Quizlet - www.Quizlet.com. A free website prolearning tools for students, including flashcards, study and game modes Brainscape - www.Brainscape.com. Intelligent flashcard study tools that will track progress and let you pick up from where you left off and sync between devices PaperRater - www.paperrater.com Proofreads and checks for plagiarism, plus gives you a grading prediction and suggestions; checks grammar and lets you edit with suggestion in the page Evernote - www.evernote.com. Probably the most popular tool to take notes and organize ideas and information. The great thing about the tool is that it is multi-platform and keeps your notes in sync; the web clipper feature lets you quickly capture text and images from web pages and transfer them to your Evernote account.

2) 3) 4)

KELLOGG COMMUNITY COLLEGE

5) search tool that lets you highlight parts of web

Diigo - www.diigo.com. Web annotation and re-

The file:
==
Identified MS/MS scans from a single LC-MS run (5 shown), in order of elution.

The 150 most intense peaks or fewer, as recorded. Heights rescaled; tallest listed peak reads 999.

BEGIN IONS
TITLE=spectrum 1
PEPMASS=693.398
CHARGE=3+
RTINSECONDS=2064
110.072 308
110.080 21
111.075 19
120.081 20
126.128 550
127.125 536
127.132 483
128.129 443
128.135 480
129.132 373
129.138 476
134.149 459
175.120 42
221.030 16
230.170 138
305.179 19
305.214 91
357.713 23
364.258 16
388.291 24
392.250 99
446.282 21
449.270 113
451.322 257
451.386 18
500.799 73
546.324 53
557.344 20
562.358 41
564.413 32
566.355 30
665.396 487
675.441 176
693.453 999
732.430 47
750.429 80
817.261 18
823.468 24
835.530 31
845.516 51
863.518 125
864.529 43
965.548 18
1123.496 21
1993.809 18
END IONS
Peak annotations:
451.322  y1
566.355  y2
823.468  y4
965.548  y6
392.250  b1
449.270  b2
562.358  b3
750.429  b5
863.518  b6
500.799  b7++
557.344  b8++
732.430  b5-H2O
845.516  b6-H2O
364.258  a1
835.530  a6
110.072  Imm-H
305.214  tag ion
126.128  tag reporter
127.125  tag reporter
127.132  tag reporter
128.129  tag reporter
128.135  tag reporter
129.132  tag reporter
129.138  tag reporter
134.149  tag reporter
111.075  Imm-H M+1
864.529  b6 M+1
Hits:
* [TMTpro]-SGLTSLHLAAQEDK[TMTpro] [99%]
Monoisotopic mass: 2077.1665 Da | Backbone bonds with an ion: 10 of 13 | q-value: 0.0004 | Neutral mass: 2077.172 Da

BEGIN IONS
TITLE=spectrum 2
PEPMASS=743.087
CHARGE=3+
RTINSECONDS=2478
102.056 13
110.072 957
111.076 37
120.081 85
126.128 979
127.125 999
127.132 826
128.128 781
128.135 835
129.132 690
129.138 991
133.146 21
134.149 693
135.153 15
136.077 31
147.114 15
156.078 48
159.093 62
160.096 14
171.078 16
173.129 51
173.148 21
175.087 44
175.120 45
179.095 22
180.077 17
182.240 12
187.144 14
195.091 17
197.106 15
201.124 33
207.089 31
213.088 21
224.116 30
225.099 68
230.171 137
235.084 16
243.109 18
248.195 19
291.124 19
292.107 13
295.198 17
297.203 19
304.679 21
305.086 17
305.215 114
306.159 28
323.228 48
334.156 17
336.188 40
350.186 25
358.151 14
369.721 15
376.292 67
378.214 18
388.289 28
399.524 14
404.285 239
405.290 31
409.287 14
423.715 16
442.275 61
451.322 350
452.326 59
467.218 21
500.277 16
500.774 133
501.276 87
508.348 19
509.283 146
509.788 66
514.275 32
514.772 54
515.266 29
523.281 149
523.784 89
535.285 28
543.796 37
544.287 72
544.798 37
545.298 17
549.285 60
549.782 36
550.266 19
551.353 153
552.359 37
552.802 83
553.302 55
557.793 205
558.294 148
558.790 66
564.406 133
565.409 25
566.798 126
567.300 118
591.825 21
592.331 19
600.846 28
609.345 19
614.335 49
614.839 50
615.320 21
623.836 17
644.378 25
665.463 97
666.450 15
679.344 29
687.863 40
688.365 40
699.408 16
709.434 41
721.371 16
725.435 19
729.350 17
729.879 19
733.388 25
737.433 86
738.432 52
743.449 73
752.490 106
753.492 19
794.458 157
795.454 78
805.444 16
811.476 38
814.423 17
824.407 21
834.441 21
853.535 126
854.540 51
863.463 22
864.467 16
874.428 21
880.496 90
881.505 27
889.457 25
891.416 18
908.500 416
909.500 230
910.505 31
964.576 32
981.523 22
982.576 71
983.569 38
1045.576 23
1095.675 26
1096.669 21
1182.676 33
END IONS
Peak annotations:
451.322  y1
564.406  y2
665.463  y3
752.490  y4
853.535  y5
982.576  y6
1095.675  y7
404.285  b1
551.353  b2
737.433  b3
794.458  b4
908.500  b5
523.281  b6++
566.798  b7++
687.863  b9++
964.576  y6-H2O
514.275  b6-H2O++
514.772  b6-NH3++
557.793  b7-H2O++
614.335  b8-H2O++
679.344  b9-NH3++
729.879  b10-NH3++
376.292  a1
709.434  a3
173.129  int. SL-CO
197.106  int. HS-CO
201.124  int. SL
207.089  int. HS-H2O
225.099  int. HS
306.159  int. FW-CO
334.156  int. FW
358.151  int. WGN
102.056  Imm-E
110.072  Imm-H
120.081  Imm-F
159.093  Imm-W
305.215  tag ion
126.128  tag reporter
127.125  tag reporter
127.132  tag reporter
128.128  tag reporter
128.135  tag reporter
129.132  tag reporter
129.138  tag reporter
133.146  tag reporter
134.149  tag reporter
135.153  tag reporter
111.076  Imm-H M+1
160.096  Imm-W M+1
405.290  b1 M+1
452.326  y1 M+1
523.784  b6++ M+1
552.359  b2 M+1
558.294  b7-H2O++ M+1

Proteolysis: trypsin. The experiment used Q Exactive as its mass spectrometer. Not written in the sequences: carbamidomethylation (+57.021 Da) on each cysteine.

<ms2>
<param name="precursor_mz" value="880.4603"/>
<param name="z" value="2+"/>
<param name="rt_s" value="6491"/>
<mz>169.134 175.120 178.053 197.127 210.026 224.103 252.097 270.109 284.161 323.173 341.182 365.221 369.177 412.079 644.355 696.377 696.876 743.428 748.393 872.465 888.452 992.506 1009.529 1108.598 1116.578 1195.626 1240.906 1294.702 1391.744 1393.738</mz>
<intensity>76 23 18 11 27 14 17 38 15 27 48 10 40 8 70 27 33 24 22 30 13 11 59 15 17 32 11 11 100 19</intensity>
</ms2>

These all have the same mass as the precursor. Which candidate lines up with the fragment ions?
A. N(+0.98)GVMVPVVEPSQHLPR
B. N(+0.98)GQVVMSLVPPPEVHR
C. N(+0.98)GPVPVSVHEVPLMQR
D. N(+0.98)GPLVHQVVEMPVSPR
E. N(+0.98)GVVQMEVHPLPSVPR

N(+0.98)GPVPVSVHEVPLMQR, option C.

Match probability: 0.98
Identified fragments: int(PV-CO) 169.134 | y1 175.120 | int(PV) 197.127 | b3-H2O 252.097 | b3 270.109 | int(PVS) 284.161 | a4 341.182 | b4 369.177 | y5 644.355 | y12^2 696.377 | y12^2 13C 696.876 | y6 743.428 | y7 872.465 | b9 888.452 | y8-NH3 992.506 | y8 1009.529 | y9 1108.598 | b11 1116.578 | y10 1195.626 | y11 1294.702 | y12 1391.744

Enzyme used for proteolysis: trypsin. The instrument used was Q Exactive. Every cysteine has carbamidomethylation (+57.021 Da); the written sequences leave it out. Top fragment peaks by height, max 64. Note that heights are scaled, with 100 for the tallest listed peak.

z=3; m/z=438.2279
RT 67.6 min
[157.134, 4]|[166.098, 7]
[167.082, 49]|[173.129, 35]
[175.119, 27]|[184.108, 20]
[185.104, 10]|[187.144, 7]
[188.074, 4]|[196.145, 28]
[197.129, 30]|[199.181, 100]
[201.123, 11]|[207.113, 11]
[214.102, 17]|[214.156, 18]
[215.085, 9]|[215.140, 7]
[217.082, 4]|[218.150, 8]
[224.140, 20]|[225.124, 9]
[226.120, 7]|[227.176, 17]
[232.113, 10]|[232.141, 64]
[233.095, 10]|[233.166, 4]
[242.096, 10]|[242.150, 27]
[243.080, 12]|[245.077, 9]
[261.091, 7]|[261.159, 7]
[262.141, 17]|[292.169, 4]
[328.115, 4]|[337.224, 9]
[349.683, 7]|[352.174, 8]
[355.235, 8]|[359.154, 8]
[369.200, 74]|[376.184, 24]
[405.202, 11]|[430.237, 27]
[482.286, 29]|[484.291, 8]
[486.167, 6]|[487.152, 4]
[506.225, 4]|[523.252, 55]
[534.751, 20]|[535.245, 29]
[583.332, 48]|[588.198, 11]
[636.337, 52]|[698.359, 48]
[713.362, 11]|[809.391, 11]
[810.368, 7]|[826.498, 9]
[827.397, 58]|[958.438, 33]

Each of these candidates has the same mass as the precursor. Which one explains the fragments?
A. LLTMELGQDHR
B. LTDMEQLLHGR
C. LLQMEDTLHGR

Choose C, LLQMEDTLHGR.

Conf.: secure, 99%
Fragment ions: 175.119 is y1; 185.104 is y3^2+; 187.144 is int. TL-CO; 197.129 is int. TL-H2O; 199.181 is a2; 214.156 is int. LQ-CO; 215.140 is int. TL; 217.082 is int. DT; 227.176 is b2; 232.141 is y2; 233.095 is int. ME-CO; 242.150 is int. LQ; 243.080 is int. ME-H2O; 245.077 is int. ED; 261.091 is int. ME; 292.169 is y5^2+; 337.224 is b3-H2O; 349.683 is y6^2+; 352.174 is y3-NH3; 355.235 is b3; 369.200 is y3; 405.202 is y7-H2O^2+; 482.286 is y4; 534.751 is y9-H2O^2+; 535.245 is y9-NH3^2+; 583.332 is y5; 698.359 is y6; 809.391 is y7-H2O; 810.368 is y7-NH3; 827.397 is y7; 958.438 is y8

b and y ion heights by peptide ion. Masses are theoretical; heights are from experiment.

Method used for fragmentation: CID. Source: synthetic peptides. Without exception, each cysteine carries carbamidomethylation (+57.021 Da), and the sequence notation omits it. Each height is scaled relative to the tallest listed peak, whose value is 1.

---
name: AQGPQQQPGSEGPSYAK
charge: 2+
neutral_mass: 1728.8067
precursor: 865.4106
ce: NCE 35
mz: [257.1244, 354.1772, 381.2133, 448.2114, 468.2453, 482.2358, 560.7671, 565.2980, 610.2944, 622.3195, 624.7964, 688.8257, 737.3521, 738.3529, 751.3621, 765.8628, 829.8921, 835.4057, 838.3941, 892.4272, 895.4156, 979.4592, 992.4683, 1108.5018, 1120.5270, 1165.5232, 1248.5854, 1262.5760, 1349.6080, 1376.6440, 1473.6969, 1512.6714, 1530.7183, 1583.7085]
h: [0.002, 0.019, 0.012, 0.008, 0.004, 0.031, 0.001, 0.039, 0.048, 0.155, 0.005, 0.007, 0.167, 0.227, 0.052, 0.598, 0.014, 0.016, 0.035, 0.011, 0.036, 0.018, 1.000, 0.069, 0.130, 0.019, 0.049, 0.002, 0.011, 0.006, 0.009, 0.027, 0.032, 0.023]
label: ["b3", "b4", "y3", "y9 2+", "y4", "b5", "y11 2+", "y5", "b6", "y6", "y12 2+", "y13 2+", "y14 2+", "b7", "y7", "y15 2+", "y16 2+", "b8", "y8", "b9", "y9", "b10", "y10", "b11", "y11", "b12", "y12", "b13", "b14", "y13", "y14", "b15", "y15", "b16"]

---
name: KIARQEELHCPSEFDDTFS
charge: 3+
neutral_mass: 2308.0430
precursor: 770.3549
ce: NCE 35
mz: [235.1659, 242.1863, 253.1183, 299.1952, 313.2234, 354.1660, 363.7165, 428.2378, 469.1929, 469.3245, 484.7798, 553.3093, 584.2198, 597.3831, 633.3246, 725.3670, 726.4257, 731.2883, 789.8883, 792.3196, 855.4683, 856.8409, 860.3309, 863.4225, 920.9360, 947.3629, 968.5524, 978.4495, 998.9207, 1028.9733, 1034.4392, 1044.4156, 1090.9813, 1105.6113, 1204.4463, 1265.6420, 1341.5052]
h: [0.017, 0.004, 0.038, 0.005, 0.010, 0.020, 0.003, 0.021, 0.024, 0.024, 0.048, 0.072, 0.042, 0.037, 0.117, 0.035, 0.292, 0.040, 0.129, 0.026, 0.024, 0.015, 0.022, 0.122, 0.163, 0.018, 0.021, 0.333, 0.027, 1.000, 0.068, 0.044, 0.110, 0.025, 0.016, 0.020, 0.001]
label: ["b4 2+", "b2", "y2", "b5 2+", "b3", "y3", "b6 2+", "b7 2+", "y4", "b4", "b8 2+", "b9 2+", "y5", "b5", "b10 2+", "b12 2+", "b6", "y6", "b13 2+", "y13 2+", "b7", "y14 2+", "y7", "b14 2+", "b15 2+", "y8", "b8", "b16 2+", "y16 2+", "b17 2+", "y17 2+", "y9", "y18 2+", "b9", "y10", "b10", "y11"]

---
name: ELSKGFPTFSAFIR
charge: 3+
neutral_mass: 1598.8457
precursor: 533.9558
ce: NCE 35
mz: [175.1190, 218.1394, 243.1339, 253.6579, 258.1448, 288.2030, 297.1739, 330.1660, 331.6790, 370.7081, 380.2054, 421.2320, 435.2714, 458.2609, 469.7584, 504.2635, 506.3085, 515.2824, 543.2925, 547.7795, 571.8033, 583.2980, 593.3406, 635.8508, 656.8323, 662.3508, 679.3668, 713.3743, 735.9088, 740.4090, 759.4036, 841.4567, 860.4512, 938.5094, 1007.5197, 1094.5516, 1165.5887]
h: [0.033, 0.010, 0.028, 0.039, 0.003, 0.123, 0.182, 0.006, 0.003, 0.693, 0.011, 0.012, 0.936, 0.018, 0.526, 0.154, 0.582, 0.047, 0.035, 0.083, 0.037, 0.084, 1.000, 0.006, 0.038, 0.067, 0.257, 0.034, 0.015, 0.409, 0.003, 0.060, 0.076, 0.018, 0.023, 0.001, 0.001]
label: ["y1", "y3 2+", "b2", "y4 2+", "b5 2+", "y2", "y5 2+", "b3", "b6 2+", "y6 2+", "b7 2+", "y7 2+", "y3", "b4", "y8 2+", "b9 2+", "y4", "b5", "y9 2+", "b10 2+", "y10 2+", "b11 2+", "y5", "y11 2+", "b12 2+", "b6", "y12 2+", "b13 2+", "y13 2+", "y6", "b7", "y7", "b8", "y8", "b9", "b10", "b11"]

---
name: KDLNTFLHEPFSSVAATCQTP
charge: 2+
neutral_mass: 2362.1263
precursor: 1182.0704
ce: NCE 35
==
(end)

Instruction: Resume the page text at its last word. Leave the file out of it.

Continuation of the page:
pages and bookmark them selectively; it can also help you add sticky notes to them, archive them and make them searchable, organize them through tags and lists and much more. Ted and TED Ed - www.TED.com & www. ed.TED.com. TED hosts thought-provoking talks given at events all over the world on the core topics of technology, entertainment and design – but in fact covering pretty much every aspect of human experience. The TED site is where you can find all the videos of these talks. Another good procrastination device, but you may also find some inspiration for your next essay. Rate My Professors - www.RateMyProfessors. com. Professor and class information shared by students for students; look for notes on teacher style, class book use, notes, attendance and more. Bib Me - www.bibme.org. Quick, free bibliography citation creator Cite This For Me - www.citethisforme.com Will create a citation in less than a minute and there is a chrome extension that will create a citation of the webpage you’re on and automatically copy it to your clipboard Purdue OWL (Online Writing Lab) - www.owl. english.purdue.edu/ This site gives lots of writing information, from formatting to style. It’s a great reference check for any class that requires writing assignments. Koofers - www.koofers.com - Test Exam and Class study aids, professor ratings and internship and job postings all in one place. Amazon Student Membership - http://www. amazon.com/gp/student/signup/info?ie=UTF8&refcust=W225ETKHNGHUYTAHA2NCAGDEYU&ref_type=generic Offers a six month, free trial (you can cancel at any time at no cost), free two day shipping for most items, e-mail alerts for exclusive student discounts and promotions, free Kindle book borrowing, and free access to a library of more than 41,000 stream-able movies and television programs (as well as over 1 million songs and hundreds of playlists). Amazon Student offers a fifty percent discount on Prime benefits and the opportunity to win scholarship money toward tuition and textbook costs. Also, if using read.amazon.com when you’re writing a paper, you can search for keywords in the book and easily find quotes to support the argument you’re trying to make. Google Scholar - www.scholar.google.com - Find scholarly sources & articles for research papers Info Please - www.infoplease.com A complete database of encyclopedias, atlases, thesauruses and other reference material College Humor - www.collegehumor.com CollegeHumor creates original sketches, improvs, and parodies all directed to the college audience. Watch videos, look at hilarious pictures, or even participate in discussions or comments. CollegeHumor is a great place to just take a quick ten-minute study break to laugh. KCC English professor Ms. Elyse Jozlin recommends Purdue OWL for her students and puts it on her syllabus and Moodle page for quick reference. The above list comprises a variety of the popular choices given. Exploring these may possibly inspire your next assignment and take your classwork to the next level. Each site provides a unique aspect that can be valuable to a busy student working to achieve college success.